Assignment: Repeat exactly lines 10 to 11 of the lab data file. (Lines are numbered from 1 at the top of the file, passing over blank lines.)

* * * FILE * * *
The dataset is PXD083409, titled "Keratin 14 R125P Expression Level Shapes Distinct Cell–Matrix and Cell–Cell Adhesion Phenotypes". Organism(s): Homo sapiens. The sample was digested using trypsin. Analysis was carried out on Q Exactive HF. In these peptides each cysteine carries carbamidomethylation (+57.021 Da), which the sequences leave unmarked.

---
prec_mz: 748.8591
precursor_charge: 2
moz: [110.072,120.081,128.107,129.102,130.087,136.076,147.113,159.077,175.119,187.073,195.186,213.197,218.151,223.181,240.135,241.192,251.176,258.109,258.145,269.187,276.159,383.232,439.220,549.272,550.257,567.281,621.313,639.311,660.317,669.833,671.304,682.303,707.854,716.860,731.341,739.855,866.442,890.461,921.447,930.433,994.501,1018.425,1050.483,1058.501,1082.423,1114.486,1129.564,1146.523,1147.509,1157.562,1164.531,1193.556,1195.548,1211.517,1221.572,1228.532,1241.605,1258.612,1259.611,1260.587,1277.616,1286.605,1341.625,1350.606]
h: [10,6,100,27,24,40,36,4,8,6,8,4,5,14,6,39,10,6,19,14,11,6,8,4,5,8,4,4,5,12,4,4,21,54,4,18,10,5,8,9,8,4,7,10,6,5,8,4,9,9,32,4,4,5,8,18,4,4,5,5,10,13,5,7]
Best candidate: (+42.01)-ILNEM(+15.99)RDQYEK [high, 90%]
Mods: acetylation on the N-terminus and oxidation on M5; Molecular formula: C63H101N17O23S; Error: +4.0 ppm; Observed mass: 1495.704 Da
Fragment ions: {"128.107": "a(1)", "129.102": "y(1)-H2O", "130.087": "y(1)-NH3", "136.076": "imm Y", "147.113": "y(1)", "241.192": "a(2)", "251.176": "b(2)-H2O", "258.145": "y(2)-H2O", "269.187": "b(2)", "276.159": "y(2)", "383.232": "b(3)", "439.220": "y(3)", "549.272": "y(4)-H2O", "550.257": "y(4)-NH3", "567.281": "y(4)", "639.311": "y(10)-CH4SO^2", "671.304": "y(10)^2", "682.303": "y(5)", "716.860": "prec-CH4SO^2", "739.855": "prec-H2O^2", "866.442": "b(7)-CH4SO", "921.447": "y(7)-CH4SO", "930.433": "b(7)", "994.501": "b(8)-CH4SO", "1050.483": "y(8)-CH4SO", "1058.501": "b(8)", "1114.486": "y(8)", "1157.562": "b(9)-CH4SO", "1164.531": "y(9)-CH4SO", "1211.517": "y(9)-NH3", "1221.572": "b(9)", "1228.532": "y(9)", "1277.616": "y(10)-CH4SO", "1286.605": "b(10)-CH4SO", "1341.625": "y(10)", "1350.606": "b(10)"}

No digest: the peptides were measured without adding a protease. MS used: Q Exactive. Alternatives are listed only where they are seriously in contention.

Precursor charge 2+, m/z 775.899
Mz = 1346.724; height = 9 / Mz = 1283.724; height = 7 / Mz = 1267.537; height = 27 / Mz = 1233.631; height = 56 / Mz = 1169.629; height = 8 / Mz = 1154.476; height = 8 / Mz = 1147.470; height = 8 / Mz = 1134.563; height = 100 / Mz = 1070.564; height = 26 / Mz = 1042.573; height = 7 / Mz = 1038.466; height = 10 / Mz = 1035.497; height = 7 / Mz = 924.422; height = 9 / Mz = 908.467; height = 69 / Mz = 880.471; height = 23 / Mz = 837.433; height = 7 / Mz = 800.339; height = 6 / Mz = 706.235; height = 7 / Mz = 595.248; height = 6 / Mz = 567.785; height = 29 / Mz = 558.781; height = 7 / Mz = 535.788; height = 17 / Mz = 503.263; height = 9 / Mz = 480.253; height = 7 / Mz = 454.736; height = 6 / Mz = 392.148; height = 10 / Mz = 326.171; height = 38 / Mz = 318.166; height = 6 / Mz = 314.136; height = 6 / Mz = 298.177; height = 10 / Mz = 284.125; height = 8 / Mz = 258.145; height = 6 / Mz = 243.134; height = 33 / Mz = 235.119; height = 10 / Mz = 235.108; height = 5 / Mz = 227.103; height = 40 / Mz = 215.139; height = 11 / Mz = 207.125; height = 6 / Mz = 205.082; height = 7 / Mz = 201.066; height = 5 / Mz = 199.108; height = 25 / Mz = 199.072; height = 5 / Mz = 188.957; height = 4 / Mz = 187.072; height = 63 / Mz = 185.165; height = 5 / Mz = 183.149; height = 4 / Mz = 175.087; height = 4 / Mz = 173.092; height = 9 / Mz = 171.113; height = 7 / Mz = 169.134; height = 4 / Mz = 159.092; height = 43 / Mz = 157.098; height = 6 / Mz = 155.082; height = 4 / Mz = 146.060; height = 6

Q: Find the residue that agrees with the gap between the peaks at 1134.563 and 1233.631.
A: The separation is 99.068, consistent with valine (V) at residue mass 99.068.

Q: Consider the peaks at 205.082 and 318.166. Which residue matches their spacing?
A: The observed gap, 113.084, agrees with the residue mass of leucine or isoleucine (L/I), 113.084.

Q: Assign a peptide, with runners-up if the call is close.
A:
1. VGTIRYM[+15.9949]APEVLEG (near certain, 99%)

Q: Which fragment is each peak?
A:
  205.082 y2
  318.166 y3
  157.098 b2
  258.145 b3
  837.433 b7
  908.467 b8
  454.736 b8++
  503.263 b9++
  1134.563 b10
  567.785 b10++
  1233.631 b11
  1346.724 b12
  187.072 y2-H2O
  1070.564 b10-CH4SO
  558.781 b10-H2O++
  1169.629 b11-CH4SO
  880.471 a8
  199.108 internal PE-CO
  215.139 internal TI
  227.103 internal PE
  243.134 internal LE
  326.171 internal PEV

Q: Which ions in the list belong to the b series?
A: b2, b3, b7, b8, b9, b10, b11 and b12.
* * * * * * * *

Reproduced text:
No digest: the peptides were measured without adding a protease. MS used: Q Exactive. Alternatives are listed only where they are seriously in contention.

Precursor charge 2+, m/z 775.899